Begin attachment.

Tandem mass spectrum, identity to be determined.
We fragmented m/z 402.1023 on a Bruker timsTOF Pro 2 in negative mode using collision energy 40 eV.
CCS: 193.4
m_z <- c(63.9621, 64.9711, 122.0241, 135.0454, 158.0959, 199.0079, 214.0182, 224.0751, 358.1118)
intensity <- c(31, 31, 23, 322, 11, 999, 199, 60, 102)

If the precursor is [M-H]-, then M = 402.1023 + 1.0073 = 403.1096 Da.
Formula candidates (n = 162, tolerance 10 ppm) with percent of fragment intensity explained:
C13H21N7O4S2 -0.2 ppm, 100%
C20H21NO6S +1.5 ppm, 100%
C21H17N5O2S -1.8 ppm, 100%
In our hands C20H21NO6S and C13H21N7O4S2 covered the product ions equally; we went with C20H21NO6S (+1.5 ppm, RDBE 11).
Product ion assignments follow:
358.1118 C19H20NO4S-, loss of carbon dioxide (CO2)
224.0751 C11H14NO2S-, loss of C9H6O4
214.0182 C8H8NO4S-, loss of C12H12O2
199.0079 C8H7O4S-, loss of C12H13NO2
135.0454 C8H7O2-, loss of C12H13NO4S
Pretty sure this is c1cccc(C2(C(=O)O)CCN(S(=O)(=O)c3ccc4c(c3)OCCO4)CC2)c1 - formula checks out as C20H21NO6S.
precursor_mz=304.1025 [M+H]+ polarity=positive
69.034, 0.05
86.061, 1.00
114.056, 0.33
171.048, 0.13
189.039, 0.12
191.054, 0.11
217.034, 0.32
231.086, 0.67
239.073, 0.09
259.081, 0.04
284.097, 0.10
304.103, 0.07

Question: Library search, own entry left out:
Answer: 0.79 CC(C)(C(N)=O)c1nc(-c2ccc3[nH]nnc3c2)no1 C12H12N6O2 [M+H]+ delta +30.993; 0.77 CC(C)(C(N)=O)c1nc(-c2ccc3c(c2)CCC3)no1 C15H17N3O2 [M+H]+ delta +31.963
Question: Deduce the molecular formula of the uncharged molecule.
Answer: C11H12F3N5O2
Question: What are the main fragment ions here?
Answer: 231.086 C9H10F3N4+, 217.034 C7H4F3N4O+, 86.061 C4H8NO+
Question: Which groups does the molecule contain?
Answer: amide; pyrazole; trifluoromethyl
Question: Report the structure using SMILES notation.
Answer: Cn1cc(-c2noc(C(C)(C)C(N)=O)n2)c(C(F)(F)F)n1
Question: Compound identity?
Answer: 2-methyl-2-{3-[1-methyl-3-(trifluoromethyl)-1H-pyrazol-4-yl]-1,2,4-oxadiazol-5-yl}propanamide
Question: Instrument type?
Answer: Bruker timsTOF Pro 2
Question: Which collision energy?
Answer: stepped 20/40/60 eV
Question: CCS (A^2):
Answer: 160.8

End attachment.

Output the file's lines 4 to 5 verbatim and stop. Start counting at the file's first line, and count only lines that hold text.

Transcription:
m_z <- c(63.9621, 64.9711, 122.0241, 135.0454, 158.0959, 199.0079, 214.0182, 224.0751, 358.1118)
intensity <- c(31, 31, 23, 322, 11, 999, 199, 60, 102)